Fall color in the trees has been odd this year, beginning is a quite disappointing way but winding up fairly colorful if not brilliant as could be hoped.
I count it a good year when the hackberries (which often do not turn color worth speaking of) shift to a surprising acid chartreuse as they did this year, and when the willow oaks, which usually just turn brownish, turn lustrous yellow-bronze, a very unusual color much admired this year on 46th Street, which is lined with these oaks.
On the other hand my own pin oak has been disappointing, coloring less than in any year I recall. Perhaps it is dying. It is too fine a tree for me to cut down, but if it died there would be more sun.
Another tree we should be thankful for is the silver maple, which in most parts of the world is weedy and short-lived and drops its leaves without color. But in Washington it makes enormous trunks, lives to some age -- indeed is one of the largest trees we see about the city -- and turns a shocking silver-yellow before leaf-fall. The fact that it is a "worthless" tree in much of America does not mean it is worthless here. Though God help any gardener with this tree, since its roots are ferocious and its seed crop is fantastic, so the gardener spends much of the spring pulling out young maples.
Some years the sassafras is one of the most brilliant of trees, while this year it is more subdued, though the colors are equally varied and rich. I think we all like the years in which fall leaves appear to give out their own light, while this year the light merely falls on them. Still, not as bad a year for fall color as we all thought in late September.
As for leaves, most people rake them, because otherwise they blow about and look messy. I never get rid of a leaf, and always fetch in a good many of the neighbors' because I value them (leaves) for compost.
Some years I have worked them into azalea bushes two feet deep, keeping an eye out in the spring if they haven't settled down as much as they should. I once piled leaves four feet high in the fall over a garden bed, and when I planted irises there the following July, they had rotted down to almost nothing, but the irises bloomed the succeeding May with unusual luster.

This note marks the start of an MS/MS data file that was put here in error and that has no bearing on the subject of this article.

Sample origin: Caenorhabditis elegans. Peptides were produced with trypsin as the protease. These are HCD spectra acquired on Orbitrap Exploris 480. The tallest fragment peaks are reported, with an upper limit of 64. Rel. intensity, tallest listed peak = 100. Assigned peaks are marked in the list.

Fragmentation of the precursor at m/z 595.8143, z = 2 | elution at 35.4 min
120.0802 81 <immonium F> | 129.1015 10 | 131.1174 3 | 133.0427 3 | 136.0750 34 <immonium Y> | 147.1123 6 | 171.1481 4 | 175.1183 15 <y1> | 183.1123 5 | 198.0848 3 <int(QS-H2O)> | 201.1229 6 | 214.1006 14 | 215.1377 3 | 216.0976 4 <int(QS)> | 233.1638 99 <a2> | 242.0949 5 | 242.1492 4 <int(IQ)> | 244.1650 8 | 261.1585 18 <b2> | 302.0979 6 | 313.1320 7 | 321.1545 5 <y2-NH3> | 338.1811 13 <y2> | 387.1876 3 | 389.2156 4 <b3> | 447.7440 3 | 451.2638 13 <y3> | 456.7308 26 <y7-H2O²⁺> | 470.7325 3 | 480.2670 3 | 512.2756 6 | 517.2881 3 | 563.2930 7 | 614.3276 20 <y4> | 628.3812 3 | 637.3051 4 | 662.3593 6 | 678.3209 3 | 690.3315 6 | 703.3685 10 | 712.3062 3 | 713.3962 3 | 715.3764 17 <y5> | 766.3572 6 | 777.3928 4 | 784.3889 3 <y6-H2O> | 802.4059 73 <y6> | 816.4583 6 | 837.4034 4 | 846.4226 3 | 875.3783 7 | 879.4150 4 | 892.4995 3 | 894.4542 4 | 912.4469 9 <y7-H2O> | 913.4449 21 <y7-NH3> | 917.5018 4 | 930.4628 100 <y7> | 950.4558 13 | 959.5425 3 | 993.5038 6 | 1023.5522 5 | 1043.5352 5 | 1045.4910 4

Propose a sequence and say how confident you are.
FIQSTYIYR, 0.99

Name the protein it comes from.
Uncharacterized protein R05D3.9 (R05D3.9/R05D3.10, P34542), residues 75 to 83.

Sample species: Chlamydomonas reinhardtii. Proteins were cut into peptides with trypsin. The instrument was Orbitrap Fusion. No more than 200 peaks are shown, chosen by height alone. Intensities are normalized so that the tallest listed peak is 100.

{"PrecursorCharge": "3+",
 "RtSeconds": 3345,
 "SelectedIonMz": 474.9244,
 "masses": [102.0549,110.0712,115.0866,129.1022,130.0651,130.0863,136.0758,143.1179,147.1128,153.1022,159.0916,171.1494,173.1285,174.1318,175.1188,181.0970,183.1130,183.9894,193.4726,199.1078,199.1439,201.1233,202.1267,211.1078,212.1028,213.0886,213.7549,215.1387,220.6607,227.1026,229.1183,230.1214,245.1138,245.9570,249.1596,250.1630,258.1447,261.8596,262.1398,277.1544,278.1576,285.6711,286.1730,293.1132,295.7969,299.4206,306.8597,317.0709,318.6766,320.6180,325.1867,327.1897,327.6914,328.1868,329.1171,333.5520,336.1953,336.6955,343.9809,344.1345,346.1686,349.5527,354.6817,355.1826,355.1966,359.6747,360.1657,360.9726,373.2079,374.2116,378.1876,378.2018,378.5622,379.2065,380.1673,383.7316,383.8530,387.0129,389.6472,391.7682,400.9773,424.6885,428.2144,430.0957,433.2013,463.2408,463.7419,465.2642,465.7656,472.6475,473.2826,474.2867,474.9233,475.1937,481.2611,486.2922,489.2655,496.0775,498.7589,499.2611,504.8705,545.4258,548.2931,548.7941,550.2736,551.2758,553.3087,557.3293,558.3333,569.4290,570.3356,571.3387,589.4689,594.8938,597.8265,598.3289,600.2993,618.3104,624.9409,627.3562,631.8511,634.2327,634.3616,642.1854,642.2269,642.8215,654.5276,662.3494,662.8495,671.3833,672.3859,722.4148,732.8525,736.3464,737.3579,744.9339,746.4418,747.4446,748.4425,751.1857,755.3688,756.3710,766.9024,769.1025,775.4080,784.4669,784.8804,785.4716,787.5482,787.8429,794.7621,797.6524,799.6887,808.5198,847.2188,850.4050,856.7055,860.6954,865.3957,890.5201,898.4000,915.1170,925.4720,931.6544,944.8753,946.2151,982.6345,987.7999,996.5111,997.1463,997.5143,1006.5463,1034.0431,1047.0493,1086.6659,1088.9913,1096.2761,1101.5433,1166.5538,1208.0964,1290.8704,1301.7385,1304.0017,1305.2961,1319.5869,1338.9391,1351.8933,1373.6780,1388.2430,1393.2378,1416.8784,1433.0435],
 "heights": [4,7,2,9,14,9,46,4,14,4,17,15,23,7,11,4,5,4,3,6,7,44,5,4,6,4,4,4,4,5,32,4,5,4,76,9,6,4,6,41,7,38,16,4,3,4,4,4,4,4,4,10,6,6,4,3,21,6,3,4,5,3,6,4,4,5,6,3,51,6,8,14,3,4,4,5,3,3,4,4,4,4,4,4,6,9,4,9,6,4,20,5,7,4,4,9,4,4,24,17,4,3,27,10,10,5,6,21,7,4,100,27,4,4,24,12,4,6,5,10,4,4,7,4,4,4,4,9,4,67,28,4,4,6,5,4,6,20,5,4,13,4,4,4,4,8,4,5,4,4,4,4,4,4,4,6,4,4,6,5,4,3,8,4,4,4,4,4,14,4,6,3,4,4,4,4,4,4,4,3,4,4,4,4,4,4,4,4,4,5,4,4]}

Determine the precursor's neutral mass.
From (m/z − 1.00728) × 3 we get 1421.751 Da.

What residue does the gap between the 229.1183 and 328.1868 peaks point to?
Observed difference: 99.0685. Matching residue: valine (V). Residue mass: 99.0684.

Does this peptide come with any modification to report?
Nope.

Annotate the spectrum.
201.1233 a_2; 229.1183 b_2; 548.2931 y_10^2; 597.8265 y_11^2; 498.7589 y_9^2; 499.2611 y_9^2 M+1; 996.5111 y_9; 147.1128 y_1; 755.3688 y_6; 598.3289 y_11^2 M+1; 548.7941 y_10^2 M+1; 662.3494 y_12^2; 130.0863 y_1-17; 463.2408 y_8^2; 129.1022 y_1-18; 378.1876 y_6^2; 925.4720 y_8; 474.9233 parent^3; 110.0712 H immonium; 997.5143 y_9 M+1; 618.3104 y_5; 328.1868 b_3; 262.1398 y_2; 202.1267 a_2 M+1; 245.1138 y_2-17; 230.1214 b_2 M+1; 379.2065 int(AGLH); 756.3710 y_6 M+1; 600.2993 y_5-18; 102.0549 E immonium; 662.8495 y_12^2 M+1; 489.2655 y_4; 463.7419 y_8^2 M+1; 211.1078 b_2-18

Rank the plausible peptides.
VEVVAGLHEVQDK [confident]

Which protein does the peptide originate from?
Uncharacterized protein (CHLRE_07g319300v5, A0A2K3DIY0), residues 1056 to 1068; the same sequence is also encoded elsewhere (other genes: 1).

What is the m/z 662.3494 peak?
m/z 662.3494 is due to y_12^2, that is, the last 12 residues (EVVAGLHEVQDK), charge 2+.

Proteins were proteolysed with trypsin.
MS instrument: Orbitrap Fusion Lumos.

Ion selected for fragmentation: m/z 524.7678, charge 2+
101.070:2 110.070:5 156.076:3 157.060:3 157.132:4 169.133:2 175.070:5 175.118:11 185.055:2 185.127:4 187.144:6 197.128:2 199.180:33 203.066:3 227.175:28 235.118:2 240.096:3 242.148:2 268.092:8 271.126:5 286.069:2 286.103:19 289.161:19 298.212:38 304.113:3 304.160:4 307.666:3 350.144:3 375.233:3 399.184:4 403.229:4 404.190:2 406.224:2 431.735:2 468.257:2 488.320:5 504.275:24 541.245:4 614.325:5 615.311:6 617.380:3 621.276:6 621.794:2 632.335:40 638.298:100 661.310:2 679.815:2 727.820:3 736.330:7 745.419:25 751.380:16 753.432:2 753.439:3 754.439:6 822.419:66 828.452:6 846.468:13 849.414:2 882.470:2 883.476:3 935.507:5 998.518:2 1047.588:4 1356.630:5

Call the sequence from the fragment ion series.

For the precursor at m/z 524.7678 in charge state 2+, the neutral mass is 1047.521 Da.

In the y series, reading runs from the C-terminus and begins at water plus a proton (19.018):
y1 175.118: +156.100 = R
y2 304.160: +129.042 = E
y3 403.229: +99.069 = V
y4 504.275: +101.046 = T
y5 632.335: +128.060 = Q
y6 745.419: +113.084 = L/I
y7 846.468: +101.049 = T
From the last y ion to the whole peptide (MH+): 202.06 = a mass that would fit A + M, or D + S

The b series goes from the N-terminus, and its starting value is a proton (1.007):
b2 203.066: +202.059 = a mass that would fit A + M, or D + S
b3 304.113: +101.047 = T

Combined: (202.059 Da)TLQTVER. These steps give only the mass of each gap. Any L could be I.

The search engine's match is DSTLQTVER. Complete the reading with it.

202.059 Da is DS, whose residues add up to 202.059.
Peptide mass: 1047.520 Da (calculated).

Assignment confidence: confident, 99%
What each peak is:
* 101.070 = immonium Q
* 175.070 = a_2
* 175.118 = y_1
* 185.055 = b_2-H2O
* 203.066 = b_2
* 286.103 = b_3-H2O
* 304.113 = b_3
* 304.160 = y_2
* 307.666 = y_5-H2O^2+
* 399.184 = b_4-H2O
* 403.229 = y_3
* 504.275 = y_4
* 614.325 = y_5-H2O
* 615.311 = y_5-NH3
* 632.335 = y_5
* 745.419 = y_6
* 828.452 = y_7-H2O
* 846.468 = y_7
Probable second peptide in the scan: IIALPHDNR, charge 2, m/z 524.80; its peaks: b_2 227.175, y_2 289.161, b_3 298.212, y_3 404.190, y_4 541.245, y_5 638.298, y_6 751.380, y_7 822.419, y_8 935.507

It is impossible to have too many rotted leaves, or even enough.
Mid-November is a good time to dig up tropical water lilies from the pool to store them over winter in the house. Just dig up the roots with as much mud attached as naturally hangs on, and let them dry out for a week. Then wrangle the dirt off the roots with your hands, taking care not to miss the resting tubers (sometimes no bigger than almonds) at the base of the plant. These tubers may be stored in glass jars with medium-damp (not soggy) sand and the top screwed on. Just set them on a bookshelf in a bedroom, and plant them in an aquarium in March, in four-inch pots, setting them in the outdoor pool on June 1.
Sometimes there are tubers larger than a fist and these are exciting, but often they rot in storage, and even when they don't they are sometimes quite slow to make good plants the next year. But small nut-sized tubers almost always store perfectly and make excellent plants for next year.
Gardeners complain of fish kill in their pools. Theoretically, if a pool is 24 inches deep or deeper the fish should pull through without any protection at all. The usual cause of death is not the cold, but gas from decomposing leaves that have blown into the pool. Such gas rises and is trapped beneath the surface ice, past which it cannot escape. Often the worst damage is done in February or even early March, when nature comes alive and the leaves rot in earnest.
Usually I get in my pool about Dec. 10 and scoop the leaves out with my hand. I have used rakes, but find it's easier to do it by hand in a small pool. Even so, enough organic stuff is left to cause mischief from gas in late winter. One solution is to install a heater, such as farmers sometimes use to keep a horse trough of water unfrozen in a pasture. You only need a small space (my frost-free area is only two feet square) kept ice-free. The gas escapes and fish do not die. You get the heaters at feed stores, and they use no electricity to speak of since they only go on when the temperature drops to 34 degrees or thereabouts. Be endlessly careful with the wiring for such a heater, which of course must be waterproof and designed for the purpose.
People who have planted their tulips on Nov. 11, as recommended, will now feel smug, and may even go out and buy a handful more bulbs. Others, who have not done their planting yet, should try to get the tulips in the earth by Thanksgiving. Early December, at latest. January in an absolute pinch.